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‘Yet another attack on our planning system’

THE government’s plans to scrap planning permission for houses and hospitals will “slow down” the construction of affordable homes, Shelter warned today. 

Housing Secretary Robert Jenrick proposed a complete overhaul of the system today, which would allow homes, hospitals and schools to be built without full planning permission.  

Part of the new process will involve quicker development on land which has been designated “for renewal,” with a “permission in principle” approach. 

Mr Jenrick said: “Land designated for growth will empower development — new homes, hospitals, schools, shops and offices will be allowed automatically.” 

However, housing charity Shelter said that the proposals could have the opposite effect. 

Chief executive Polly Neate said: “Instead of getting England building faster, major changes to the planning system could actually slow us down.  

“Housebuilders risk facing uncertainty as they scramble to understand the new system and what it means for their plans — just as the construction industry is facing a huge economic downturn.

“It could inadvertently put the frighteners on developers building new homes.”

The charity also disputed Mr Jenrick’s claim that an “outdated and cumbersome” planning system was to blame for the fact young people are unable to afford a home.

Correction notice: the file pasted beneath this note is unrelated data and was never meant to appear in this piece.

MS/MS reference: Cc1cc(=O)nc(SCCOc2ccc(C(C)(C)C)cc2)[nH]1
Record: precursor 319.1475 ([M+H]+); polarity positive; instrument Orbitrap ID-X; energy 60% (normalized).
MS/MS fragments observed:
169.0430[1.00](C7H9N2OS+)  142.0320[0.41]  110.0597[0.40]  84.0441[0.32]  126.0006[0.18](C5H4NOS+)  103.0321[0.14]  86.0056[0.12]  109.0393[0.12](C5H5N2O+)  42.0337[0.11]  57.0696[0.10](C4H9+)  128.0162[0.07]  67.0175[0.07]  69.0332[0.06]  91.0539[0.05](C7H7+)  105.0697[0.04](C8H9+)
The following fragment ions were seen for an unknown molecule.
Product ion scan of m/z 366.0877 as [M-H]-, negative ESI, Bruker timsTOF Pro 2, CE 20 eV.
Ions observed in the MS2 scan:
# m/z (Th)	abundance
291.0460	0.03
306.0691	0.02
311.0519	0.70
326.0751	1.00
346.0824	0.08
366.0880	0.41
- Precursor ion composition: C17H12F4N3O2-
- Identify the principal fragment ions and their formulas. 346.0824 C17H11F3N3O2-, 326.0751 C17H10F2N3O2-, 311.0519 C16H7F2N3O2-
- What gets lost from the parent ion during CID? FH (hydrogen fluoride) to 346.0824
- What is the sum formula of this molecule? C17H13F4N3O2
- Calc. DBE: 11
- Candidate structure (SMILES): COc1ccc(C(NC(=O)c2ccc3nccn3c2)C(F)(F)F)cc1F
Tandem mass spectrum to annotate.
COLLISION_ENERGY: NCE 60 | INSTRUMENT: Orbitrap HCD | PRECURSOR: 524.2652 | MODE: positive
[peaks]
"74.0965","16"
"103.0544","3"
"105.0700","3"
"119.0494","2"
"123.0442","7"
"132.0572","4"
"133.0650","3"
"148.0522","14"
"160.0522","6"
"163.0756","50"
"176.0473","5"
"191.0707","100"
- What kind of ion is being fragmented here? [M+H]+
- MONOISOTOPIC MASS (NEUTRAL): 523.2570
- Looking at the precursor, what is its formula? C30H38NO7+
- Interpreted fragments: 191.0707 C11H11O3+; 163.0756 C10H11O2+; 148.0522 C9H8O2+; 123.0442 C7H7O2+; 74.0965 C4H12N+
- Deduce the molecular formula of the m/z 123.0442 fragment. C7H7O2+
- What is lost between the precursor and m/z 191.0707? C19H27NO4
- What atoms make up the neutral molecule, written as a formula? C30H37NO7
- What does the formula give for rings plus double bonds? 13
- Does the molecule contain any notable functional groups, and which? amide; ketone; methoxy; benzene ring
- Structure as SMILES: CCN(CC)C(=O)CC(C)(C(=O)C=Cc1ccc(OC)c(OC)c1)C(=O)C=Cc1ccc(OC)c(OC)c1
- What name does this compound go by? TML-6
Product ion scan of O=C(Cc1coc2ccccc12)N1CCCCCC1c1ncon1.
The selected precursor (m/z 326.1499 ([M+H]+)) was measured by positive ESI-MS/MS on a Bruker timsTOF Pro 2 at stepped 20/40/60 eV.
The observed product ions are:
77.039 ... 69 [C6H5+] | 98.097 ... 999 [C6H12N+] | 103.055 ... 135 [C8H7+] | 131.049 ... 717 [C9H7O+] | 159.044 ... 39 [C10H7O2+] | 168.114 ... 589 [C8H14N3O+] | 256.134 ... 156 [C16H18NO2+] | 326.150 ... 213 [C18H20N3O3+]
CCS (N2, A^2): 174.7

“Planning permission is not what is stopping England from getting high-quality, genuinely affordable homes built — a lack of government investment is,” Ms Neate said. 

In England, 280,000 homes received permission between 2011 and 2016 but were never built, the charity said.

Mr Jenrick’s plans follow pledges from the PM to “build, build, build” in the wake of the pandemic. 

The policies have prompted concerns from environmental groups that new building works could come at the expense of British wildlife and habitats.  

Friends of the Earth described Mr Jenrick’s latest plans as “yet another attack on our planning system.”

Although the Housing Secretary said that green belts and areas of outstanding natural beauty would be protected, the campaign group’s senior planner Kate Gordon said she was not convinced. 

“However we also need to consider what happens outside these areas,” she added. “Will these become areas where anything goes?”

“We don't yet know how ‘automatic permission’ will work in practice — the detail has yet to be provided — but going by developers’ record of delivering homes through permitted development rights, this does not bode well.  More homes, possibly, but at what cost?”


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